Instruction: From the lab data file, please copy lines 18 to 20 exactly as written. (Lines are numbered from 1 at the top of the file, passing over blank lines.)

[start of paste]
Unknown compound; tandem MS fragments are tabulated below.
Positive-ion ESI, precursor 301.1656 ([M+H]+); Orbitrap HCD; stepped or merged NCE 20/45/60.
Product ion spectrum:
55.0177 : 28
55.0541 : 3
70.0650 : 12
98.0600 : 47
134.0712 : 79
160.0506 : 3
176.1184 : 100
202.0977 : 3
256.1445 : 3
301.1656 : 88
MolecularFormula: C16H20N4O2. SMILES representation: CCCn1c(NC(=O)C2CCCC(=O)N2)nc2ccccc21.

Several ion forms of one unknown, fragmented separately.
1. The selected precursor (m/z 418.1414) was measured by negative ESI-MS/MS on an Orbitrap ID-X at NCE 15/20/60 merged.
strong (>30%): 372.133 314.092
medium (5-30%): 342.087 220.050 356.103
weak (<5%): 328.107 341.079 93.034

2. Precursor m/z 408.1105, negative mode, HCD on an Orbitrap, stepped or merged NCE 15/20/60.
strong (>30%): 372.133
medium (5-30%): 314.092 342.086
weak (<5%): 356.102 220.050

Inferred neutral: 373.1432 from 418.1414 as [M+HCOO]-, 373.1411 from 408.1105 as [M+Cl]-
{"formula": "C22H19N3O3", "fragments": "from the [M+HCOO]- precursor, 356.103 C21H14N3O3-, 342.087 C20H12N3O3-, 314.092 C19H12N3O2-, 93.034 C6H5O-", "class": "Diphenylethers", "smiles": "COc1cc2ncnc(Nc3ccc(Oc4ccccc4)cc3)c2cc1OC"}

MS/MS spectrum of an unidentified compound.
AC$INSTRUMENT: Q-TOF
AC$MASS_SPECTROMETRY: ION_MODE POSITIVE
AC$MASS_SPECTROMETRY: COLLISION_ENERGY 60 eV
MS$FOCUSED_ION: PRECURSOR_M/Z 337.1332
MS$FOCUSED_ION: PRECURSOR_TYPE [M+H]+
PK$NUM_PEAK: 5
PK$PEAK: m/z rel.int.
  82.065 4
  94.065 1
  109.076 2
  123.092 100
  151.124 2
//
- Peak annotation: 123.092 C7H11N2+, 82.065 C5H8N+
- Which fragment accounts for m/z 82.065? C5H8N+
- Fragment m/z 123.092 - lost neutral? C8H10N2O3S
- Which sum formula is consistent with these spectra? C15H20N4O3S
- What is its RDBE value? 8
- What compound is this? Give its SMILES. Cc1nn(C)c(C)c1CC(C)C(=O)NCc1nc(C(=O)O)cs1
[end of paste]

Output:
medium (5-30%): 342.087 220.050 356.103
weak (<5%): 328.107 341.079 93.034

2. Precursor m/z 408.1105, negative mode, HCD on an Orbitrap, stepped or merged NCE 15/20/60.